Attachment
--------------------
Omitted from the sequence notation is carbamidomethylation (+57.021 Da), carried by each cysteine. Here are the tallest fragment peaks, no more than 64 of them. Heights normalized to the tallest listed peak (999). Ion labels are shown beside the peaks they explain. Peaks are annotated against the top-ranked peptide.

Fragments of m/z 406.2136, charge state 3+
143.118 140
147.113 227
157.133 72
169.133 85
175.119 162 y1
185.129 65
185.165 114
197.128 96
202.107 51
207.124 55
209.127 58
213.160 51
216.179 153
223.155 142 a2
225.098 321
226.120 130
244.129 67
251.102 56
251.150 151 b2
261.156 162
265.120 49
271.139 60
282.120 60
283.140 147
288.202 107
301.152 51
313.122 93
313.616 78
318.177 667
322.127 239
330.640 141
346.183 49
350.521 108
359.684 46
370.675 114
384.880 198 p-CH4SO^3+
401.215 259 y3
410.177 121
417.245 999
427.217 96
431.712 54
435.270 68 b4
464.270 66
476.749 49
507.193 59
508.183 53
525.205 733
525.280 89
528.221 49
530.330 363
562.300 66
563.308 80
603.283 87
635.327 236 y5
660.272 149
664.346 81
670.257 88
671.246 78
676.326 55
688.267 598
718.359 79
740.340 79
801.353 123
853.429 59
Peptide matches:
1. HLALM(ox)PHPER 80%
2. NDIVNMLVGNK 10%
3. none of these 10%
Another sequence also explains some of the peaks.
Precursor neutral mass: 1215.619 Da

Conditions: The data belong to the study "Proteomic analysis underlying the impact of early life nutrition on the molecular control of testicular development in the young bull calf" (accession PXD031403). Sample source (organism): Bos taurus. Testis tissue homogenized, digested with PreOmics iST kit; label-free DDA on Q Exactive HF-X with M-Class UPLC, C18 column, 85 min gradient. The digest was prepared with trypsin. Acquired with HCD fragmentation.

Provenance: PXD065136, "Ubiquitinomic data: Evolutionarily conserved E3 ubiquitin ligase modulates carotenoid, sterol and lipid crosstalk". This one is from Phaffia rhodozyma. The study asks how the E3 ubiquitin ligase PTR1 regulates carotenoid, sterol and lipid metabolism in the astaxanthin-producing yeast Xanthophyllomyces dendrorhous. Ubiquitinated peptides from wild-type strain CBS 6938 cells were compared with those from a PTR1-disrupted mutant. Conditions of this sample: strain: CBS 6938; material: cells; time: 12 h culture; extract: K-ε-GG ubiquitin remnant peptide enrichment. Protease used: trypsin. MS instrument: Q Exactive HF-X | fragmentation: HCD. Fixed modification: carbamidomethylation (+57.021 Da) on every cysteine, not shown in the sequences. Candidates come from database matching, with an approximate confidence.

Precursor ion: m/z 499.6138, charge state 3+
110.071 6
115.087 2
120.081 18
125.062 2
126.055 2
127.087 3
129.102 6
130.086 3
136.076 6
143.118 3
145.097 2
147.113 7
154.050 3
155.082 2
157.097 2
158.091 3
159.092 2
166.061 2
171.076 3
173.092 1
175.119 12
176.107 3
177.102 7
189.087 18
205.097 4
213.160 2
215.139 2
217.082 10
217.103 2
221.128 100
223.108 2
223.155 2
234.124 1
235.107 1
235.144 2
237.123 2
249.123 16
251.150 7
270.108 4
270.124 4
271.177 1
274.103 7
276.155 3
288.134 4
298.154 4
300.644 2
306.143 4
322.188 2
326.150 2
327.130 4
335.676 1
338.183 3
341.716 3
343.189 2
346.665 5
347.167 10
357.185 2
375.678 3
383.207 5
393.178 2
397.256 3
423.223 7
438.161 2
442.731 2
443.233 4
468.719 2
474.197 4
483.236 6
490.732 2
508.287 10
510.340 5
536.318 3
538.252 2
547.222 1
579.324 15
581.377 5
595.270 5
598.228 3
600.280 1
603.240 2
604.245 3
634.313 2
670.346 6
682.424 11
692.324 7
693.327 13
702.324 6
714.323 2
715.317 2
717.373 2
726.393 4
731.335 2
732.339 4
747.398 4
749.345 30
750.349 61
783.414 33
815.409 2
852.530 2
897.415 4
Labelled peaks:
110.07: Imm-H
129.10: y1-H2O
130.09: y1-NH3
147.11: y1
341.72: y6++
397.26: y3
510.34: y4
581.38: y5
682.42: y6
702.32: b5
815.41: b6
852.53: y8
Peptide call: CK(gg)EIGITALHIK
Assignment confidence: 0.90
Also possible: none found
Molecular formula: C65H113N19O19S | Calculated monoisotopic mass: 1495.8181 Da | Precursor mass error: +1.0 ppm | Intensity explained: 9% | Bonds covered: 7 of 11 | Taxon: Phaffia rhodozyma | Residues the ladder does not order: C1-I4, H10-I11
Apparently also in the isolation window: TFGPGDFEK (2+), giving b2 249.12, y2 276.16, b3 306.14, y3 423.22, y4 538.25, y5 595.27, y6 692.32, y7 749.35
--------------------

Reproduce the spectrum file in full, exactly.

Omitted from the sequence notation is carbamidomethylation (+57.021 Da), carried by each cysteine. Here are the tallest fragment peaks, no more than 64 of them. Heights normalized to the tallest listed peak (999). Ion labels are shown beside the peaks they explain. Peaks are annotated against the top-ranked peptide.

Fragments of m/z 406.2136, charge state 3+
143.118 140
147.113 227
157.133 72
169.133 85
175.119 162 y1
185.129 65
185.165 114
197.128 96
202.107 51
207.124 55
209.127 58
213.160 51
216.179 153
223.155 142 a2
225.098 321
226.120 130
244.129 67
251.102 56
251.150 151 b2
261.156 162
265.120 49
271.139 60
282.120 60
283.140 147
288.202 107
301.152 51
313.122 93
313.616 78
318.177 667
322.127 239
330.640 141
346.183 49
350.521 108
359.684 46
370.675 114
384.880 198 p-CH4SO^3+
401.215 259 y3
410.177 121
417.245 999
427.217 96
431.712 54
435.270 68 b4
464.270 66
476.749 49
507.193 59
508.183 53
525.205 733
525.280 89
528.221 49
530.330 363
562.300 66
563.308 80
603.283 87
635.327 236 y5
660.272 149
664.346 81
670.257 88
671.246 78
676.326 55
688.267 598
718.359 79
740.340 79
801.353 123
853.429 59
Peptide matches:
1. HLALM(ox)PHPER 80%
2. NDIVNMLVGNK 10%
3. none of these 10%
Another sequence also explains some of the peaks.
Precursor neutral mass: 1215.619 Da

Conditions: The data belong to the study "Proteomic analysis underlying the impact of early life nutrition on the molecular control of testicular development in the young bull calf" (accession PXD031403). Sample source (organism): Bos taurus. Testis tissue homogenized, digested with PreOmics iST kit; label-free DDA on Q Exactive HF-X with M-Class UPLC, C18 column, 85 min gradient. The digest was prepared with trypsin. Acquired with HCD fragmentation.

Provenance: PXD065136, "Ubiquitinomic data: Evolutionarily conserved E3 ubiquitin ligase modulates carotenoid, sterol and lipid crosstalk". This one is from Phaffia rhodozyma. The study asks how the E3 ubiquitin ligase PTR1 regulates carotenoid, sterol and lipid metabolism in the astaxanthin-producing yeast Xanthophyllomyces dendrorhous. Ubiquitinated peptides from wild-type strain CBS 6938 cells were compared with those from a PTR1-disrupted mutant. Conditions of this sample: strain: CBS 6938; material: cells; time: 12 h culture; extract: K-ε-GG ubiquitin remnant peptide enrichment. Protease used: trypsin. MS instrument: Q Exactive HF-X | fragmentation: HCD. Fixed modification: carbamidomethylation (+57.021 Da) on every cysteine, not shown in the sequences. Candidates come from database matching, with an approximate confidence.

Precursor ion: m/z 499.6138, charge state 3+
110.071 6
115.087 2
120.081 18
125.062 2
126.055 2
127.087 3
129.102 6
130.086 3
136.076 6
143.118 3
145.097 2
147.113 7
154.050 3
155.082 2
157.097 2
158.091 3
159.092 2
166.061 2
171.076 3
173.092 1
175.119 12
176.107 3
177.102 7
189.087 18
205.097 4
213.160 2
215.139 2
217.082 10
217.103 2
221.128 100
223.108 2
223.155 2
234.124 1
235.107 1
235.144 2
237.123 2
249.123 16
251.150 7
270.108 4
270.124 4
271.177 1
274.103 7
276.155 3
288.134 4
298.154 4
300.644 2
306.143 4
322.188 2
326.150 2
327.130 4
335.676 1
338.183 3
341.716 3
343.189 2
346.665 5
347.167 10
357.185 2
375.678 3
383.207 5
393.178 2
397.256 3
423.223 7
438.161 2
442.731 2
443.233 4
468.719 2
474.197 4
483.236 6
490.732 2
508.287 10
510.340 5
536.318 3
538.252 2
547.222 1
579.324 15
581.377 5
595.270 5
598.228 3
600.280 1
603.240 2
604.245 3
634.313 2
670.346 6
682.424 11
692.324 7
693.327 13
702.324 6
714.323 2
715.317 2
717.373 2
726.393 4
731.335 2
732.339 4
747.398 4
749.345 30
750.349 61
783.414 33
815.409 2
852.530 2
897.415 4
Labelled peaks:
110.07: Imm-H
129.10: y1-H2O
130.09: y1-NH3
147.11: y1
341.72: y6++
397.26: y3
510.34: y4
581.38: y5
682.42: y6
702.32: b5
815.41: b6
852.53: y8
Peptide call: CK(gg)EIGITALHIK
Assignment confidence: 0.90
Also possible: none found
Molecular formula: C65H113N19O19S | Calculated monoisotopic mass: 1495.8181 Da | Precursor mass error: +1.0 ppm | Intensity explained: 9% | Bonds covered: 7 of 11 | Taxon: Phaffia rhodozyma | Residues the ladder does not order: C1-I4, H10-I11
Apparently also in the isolation window: TFGPGDFEK (2+), giving b2 249.12, y2 276.16, b3 306.14, y3 423.22, y4 538.25, y5 595.27, y6 692.32, y7 749.35